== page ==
The Uncertain Future of Hezbollah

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While Hezbollah's support of Syria's Assad is unpopular, at least for now, the group will remain a critical player in regional politics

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Lebanon's Hezbollah supporters during a Muharram procession in Beirut's suburbs / Reuters

Throughout its history, Hezbollah has proven adept at reinventing itself in times of crisis, defying its challengers and roaring back to power after appearing on the verge of marginalization and defeat.

With that caveat, it's hard to see the current state of affairs in Beirut as anything but dire for Hezbollah, a promising turn of events for those who would like to see a weaker "Axis of Resistance," which also include Iran, Syria, and Hamas.

Syria's dictator is on the way out, and Hezbollah looks reactionary and out of sync with history. Hassan Nasrallah, the group's leader, has resorted to citing the resistance record of Syria and Iran, as if the only point in their favor is that they've stood against Israel and the United States.

Aryn Baker, writing in Time, points out that Nasrallah feted the other uprisings in the Arab world but, when it comes to Syria, has "repeated Assad's tired canard about foreign influences (read: the U.S. and Israel) driving the revolt."

That double standard doesn't sit well with a new generation of Arabs who say Hizballah is doing exactly the same thing Nasrallah mocked U.S. President Barack Obama for at the beginning of the Egyptian revolution: supporting a tyrant just because of his stance on Israel. "They call themselves the party of resistance, of justice, but where is the justice?" asks Issa Hammoud, a documentary filmmaker who had been a decade-long member of Hizballah, until he left the group a few months ago in disgust over its pro-Syria policy. "By supporting Assad's regime they are proving they have no morals." Perhaps. But Hizballah is also demonstrating that self-interest often trumps values.

Nasrallah also has focused a lot of attention on the efforts of the CIA in Lebanon, some of which apparently have been foiled by effective Hezbollah counter-intelligence. This embarrassment for the CIA, of course, has nothing to do with Hezbollah's legitimacy. If everyone is doing the jobs they're supposed to be doing, America and Israel will be trying to spy on Hezbollah, Syria, and Iran -- and vice versa.

At a moment when Lebanese and Syrians are wondering why Nasrallah won't put any daylight between his popular movement and Syria's repressive minority regime, Nasrallah has used the CIA scoop as a monumental distraction.

It can't hide his woes, which have spilled over to the domestic political arena. The Hezbollah-backed prime minister recently moved ahead to fund the Special Tribunal pursuing Hezbollah suspects in the Rafik Hariri assassination.

Mona Yacoubian argues in Foreign Affairs that Hezbollah might turn its attention to domestic politics for a period, in order to consolidate its power at home.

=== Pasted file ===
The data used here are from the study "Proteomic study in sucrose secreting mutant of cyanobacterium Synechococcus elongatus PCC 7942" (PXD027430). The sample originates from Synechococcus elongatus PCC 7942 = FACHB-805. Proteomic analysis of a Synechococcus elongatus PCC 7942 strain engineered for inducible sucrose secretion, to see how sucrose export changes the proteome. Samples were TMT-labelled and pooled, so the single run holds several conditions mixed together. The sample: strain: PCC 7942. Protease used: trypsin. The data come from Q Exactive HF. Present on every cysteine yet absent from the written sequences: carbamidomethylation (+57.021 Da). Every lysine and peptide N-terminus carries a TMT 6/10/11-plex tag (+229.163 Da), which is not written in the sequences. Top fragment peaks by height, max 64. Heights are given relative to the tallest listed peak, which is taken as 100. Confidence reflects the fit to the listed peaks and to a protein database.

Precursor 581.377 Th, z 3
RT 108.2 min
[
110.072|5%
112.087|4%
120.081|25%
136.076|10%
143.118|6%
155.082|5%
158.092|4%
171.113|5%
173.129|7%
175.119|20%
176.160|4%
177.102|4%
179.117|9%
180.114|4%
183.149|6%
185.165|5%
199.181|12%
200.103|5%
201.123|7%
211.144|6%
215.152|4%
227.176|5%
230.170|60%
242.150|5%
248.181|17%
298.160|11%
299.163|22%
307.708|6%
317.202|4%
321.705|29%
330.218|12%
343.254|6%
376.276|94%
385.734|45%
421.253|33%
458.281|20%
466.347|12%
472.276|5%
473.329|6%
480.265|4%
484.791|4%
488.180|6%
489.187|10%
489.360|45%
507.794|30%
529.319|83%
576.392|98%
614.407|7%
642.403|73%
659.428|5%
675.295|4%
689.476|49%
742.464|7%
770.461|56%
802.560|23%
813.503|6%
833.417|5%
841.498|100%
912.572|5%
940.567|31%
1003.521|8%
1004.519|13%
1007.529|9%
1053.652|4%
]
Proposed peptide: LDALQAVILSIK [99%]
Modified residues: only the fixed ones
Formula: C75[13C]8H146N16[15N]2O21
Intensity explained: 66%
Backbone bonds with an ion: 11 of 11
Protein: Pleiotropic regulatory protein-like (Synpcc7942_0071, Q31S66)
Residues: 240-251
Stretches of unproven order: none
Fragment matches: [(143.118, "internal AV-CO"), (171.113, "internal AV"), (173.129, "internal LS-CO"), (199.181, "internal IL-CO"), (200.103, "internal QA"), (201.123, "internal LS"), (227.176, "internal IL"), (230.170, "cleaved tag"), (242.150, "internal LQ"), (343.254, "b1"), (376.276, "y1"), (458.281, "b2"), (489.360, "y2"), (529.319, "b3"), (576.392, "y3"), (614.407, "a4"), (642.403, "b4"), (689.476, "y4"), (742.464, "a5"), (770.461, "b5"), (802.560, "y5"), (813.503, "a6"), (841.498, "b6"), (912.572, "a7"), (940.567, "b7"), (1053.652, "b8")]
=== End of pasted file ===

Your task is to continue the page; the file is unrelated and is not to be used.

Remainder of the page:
Others have wondered whether instability in Lebanon and Syria could prompt Hezbollah to pursue the destabilizing but legitimizing cover of regional war, but Hezbollah-watchers have argued that both Hezbollah and Israel seem to want to postpone a rematch of the 2006 war that both sides are convinced would be much more destructive than the last war.

Lebanon's political weathervane, Druze chieftain Walid Jumblatt, has distanced himself from Hezbollah's wildly pro-Assad position (he allied with Hezbollah a few years ago after spending a few years as their loudest critic). "Those who are attached to the Syrian regime should recognize that they're being hostile to the majority of the Syrian people," Jumblatt told Al-Majalla magazine, as reported in The Daily Star.

Still, Hezbollah boasts the most formidable militia in the Arab world and commands the undivided loyalty of its core supporters, even if the casual fans are drifting away. For the time being, the movement also can count on Iran's funding, which is critical for them. Even in the year of the Arab uprisings, Nasrallah scored as the most popular Arab leader on the Annual Arab Public Opinion Survey (although some non-Arabs did better; Nasrallah was tied with Iranian President Mahmoud Ahmedinejad and behind Turkey's leader Recep Tayyip Erdogan).

So Hezbollah is unlikely in the short term to diminish as a player.

And Hezbollah's unmasking of CIA agents in Lebanon serves as a stark reminder that the Party of God is a force with real tools in its arsenal, not just a rhetorically gifted leader who plays well on television. This week, Al Manar aired the name of a man it claims is the current CIA station chief in Beirut; the agency has replaced top officers in Pakistan twice in the last two years when their names were published.

However dim Hezbollah's long-term prospects, it will remain a critical player in the short term. And if history is any indicator, it might just find a way to emerge from a self-induced crisis that threatens to consign it to irrelevance -- once again -- even stronger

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Thanassis Cambanis, a columnist at The Boston Globe and a regular contributor to The New York Times, is writing a book about Egypt's revolutionaries. He is a fellow at The Century Foundation, teaches at Columbia University's School of International and Public Affairs, and blogs at thanassiscambanis.com. He is also the author of A Privilege to Die: Inside Hezbollah's Legions and Their Endless War Against Israel.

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